Yin yoga is the anecdote to the stress of everyday life. So many in the West exist in a state of being wired and tired – with sympathetic nervous system arousal rampant. The practice of yin yoga has the power to renew our nervous system to a state of clarity and calm and our body to a state of spaciousness and mobility. The key to the practice – doing less. Yin yoga is passive in nature (although there is still a healthy stress being placed on tissues and joints) in that it uses time, gravity, and active relaxation to obtain depth in a pose. Through yin yoga, we embrace the subtle yet profound effects of stillness in surrender – creating more spaciousness in both our bodies and our lives.
Yin yoga traces its roots to Taoist traditions, where the concepts of yin and yang are represented as opposing but complementary forces. Yang practices are dynamic and invigorating, while yin practices embrace a passive and yielding state of being. Inner Yoga Training’s 100-hour yin yoga teacher training in Bali teaches these fundamental differences and how they show up in your life, mindset, and emotions. In yin yoga, asanas are held for more extended periods of time – generally, between three and five minutes, allowing gravity to take effect and deeper layers of fascia, or connective tissue, to be accessed.
The spine acts as a foundation for the body – it supports your body and allows you to move, twist, and walk. It is therefore really important to move the spine daily in all possible directions with forward folds, backbends, lateral extensions (sideways bend), and twists. Within the practice of yin yoga mobilizing the side body as part of your practice is profoundly beneficial – both physically and energetically.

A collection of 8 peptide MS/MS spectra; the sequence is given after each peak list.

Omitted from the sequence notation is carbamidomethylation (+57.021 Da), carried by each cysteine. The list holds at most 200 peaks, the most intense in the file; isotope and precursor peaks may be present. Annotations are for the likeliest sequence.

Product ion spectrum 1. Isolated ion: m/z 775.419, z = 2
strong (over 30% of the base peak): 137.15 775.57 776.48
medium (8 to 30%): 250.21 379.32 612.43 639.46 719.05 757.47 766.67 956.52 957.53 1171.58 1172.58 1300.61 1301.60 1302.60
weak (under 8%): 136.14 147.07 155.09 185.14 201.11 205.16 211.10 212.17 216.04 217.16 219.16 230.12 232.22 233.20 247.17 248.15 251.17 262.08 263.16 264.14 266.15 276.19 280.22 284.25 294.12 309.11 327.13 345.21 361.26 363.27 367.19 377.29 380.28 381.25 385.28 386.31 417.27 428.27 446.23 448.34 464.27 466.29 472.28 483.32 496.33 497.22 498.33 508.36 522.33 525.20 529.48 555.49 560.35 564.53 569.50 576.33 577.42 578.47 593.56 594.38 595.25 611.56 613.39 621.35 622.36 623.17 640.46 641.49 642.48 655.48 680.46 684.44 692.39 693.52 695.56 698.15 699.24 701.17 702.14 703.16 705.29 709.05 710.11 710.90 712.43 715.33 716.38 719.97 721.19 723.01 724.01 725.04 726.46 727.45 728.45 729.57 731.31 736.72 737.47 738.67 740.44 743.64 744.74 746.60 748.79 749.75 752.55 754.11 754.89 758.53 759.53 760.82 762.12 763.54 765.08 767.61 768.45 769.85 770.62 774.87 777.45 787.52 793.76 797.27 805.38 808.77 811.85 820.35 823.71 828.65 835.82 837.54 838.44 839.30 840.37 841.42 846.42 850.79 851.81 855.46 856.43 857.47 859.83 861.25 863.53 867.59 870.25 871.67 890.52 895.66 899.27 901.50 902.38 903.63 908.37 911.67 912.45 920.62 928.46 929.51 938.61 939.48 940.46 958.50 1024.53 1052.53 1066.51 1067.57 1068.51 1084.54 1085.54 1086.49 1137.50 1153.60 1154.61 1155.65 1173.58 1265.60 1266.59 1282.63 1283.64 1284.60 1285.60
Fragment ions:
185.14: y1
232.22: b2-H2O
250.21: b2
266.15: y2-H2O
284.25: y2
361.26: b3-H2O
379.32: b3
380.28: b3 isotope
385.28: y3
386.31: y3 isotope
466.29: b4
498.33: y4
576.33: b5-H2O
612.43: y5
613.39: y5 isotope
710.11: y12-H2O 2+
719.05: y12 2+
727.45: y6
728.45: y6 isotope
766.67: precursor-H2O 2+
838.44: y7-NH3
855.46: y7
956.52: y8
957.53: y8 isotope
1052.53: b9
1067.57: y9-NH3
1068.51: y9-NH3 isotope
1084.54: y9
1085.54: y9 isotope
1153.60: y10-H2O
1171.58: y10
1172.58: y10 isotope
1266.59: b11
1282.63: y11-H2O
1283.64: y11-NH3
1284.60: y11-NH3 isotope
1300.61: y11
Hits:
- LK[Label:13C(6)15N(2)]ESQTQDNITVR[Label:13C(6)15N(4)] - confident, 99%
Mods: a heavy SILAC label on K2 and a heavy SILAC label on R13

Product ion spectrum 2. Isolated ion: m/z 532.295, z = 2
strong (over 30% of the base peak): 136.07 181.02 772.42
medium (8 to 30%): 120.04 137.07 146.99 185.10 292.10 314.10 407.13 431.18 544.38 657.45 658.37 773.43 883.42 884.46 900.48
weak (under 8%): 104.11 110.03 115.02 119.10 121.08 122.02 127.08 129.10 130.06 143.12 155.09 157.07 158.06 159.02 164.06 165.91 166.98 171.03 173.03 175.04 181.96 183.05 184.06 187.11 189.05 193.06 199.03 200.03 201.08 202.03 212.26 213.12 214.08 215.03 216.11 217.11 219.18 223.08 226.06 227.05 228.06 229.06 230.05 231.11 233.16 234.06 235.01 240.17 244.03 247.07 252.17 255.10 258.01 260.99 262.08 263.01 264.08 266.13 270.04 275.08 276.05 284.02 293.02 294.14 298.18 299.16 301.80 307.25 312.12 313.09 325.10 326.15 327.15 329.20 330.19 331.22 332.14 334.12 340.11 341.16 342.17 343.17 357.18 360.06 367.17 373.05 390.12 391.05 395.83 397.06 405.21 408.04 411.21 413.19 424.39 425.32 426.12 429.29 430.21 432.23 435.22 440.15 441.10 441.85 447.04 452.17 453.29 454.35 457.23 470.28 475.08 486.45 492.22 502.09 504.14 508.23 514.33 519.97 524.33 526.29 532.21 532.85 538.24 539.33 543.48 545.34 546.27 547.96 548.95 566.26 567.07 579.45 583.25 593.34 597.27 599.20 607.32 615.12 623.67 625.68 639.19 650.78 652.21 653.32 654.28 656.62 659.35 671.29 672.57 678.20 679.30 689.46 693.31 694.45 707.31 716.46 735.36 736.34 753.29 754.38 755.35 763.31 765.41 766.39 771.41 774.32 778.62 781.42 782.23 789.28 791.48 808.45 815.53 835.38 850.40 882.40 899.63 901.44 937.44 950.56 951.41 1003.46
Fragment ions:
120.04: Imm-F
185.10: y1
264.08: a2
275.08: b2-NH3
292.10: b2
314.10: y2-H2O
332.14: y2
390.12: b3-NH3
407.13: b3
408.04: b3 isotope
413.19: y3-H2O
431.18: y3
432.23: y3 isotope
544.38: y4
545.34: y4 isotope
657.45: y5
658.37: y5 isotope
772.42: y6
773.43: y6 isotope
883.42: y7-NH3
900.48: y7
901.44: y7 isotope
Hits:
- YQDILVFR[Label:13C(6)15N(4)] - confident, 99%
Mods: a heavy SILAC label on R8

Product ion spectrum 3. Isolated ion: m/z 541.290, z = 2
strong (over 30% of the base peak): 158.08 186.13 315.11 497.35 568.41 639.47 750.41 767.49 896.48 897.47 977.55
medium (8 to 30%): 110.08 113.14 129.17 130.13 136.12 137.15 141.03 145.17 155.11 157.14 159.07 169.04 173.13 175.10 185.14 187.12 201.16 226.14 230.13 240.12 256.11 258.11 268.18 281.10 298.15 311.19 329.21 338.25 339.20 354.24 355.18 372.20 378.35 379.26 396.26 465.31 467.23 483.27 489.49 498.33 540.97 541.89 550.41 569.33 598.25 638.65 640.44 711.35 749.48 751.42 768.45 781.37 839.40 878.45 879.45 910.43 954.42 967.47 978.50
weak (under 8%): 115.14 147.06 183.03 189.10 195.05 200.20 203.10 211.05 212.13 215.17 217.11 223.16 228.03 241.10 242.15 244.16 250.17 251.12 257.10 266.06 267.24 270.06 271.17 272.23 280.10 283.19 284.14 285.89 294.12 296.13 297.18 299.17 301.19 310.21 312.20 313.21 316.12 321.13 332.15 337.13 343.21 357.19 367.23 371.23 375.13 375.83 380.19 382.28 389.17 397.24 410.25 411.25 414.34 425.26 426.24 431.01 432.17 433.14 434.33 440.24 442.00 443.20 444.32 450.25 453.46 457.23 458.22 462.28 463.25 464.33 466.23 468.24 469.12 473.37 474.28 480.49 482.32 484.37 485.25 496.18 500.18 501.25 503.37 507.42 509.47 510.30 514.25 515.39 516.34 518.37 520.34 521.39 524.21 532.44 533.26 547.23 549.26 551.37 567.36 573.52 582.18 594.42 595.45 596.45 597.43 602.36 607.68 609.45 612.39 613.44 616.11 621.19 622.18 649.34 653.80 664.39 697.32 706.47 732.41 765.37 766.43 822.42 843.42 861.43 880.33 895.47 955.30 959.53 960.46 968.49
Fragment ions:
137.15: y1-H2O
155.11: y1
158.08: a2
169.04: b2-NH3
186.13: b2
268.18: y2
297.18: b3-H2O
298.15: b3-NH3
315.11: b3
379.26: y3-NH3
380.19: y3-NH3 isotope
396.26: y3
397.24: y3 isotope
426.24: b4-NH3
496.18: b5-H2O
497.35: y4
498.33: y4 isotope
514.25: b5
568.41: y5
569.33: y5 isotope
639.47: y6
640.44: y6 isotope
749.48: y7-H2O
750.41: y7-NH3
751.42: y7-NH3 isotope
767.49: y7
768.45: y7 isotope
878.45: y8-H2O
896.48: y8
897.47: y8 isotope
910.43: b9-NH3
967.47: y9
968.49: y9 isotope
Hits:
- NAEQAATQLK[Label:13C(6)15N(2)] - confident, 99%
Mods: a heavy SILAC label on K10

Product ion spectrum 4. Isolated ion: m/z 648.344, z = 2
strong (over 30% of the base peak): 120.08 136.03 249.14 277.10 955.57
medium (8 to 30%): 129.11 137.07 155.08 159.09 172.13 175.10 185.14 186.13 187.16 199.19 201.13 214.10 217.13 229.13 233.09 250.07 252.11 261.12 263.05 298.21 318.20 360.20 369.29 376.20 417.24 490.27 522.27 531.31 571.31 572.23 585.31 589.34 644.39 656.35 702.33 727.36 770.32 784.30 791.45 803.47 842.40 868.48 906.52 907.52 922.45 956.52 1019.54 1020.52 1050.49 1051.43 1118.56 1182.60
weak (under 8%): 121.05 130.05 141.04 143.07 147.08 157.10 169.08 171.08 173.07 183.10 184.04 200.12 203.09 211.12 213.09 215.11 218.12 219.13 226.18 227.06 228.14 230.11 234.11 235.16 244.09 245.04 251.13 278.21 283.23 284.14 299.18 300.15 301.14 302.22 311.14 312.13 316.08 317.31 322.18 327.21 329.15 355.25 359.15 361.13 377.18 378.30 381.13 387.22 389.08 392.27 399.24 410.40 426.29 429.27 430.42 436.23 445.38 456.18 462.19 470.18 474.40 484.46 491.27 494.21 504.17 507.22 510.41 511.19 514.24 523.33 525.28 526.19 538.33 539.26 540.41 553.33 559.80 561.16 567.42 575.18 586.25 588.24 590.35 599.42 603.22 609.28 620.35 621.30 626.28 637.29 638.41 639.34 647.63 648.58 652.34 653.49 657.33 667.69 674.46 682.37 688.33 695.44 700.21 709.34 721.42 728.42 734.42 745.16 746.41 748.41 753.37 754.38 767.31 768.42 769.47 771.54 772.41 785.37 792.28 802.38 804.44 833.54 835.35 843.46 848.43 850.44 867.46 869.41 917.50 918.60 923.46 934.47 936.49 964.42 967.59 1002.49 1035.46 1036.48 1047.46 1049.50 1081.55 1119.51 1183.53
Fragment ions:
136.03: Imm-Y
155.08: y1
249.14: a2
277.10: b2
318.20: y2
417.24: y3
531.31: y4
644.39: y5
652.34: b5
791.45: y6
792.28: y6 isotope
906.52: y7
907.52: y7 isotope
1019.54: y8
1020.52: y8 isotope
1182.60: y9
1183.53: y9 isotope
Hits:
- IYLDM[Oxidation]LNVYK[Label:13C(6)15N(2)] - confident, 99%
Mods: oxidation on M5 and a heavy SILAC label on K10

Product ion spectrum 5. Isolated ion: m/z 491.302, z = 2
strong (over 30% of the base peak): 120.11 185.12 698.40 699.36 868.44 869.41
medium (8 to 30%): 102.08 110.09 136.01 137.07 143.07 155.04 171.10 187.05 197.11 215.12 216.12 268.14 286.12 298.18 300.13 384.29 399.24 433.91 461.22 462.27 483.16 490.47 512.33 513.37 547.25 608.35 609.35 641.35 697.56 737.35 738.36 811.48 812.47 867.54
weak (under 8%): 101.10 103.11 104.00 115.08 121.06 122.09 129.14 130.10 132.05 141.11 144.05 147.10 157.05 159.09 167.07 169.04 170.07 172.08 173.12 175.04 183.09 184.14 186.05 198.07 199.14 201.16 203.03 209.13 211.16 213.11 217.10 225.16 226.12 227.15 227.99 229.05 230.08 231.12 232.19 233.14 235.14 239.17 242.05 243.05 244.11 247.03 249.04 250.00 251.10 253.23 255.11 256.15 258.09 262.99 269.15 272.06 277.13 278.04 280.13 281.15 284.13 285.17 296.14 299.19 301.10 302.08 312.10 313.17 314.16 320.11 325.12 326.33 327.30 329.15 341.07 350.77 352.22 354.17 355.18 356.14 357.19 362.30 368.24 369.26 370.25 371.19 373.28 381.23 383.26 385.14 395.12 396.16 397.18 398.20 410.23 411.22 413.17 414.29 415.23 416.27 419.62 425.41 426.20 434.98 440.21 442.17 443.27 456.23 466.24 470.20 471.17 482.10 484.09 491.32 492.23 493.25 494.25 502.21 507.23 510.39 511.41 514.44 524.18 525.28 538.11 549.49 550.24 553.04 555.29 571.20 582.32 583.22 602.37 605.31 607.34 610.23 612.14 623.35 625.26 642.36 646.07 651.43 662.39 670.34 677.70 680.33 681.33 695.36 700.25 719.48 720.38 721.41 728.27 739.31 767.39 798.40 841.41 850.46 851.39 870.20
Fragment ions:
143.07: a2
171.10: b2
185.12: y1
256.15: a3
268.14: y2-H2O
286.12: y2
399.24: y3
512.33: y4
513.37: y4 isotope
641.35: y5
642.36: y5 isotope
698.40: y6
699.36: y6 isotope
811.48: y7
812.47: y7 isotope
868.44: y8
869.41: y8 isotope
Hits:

The side body refers to the lateral seams of the physical form. Included in the side body are the ribs, obliques, and intercostal muscles. Beyond the physical, Meridians, which are taught to be rivers of energy that flow through the body in Traditional Chinese Medicine, flow in this region. Mobilizing the side body is particularly essential as it is a range of movement that is often neglected in day-to-day life. Flexion, extension, and twisting are all movements of the spine that often occur organically in everyday life, whereas side body mobilization is scarcer. Through mobilizing the side body in yin yoga, there is a wide range of beneficial physical and energetic effects that are available to us.
By practicing asanas in yin yoga that mobilize the side body, there is the opportunity to extend and enhance your breath capacity. The side body plays a pivotal role in deepening our breath capacity. As we mobilize the intercostal muscles and open up the ribcage, we create more space for the lungs to expand. By increasing our lung mobility through mobilizing the intercostal muscles, we experience improved respiratory function, and therefore a greater influx of oxygen and energetically can create more space in our life. By receiving more oxygen with each breath, overall vitality and greater energy levels can be experienced.
Spinal range of motion can be improved by engaging in yin-style lateral stretches, countering the stagnating effects of many modern more sedentary lifestyles where most of our movements only include the flexion and extension of the spine. One main Meridian line that runs along the side body is the Gallbladder Meridian. The Gallbladder influences decision-making and helps us choose a course that is right for us. It also helps with digestion and works with its partner Meridian the Liver which is responsible for the smooth flow of energy throughout the body. Together they keep things moving not just physically but mentally and emotionally as well. If you are suffering from insomnia or are waking up in the middle of the night it can also be an imbalance in your Gallbladder Meridian.
The Gallbladder and Liver Meridians give us the courage and initiative to move ahead with life and not get stuck or stagnant. When you are feeling this way and not sure what to do next you can incorporate more lateral side bends into your yin yoga practice to help balance the Gallbladder Meridian. Mobilizing the side body Meridians through yin yoga postures improves energetic flow and instills a sense of balance and vitality. Embracing the importance of mobilizing the side body in your yin yoga practice opens the door to physical and energetic transformation by enriching our breath, increasing our mobility, and unlocking a greater sense of vitality.
A 100-hour yin yoga teacher training in Bali with Inner Yoga Training will teach you the foundations of Traditional Chinese Medicine – including the Meridian system as well as the main 26 yin yoga poses, their variations, and their connection to organs and emotions.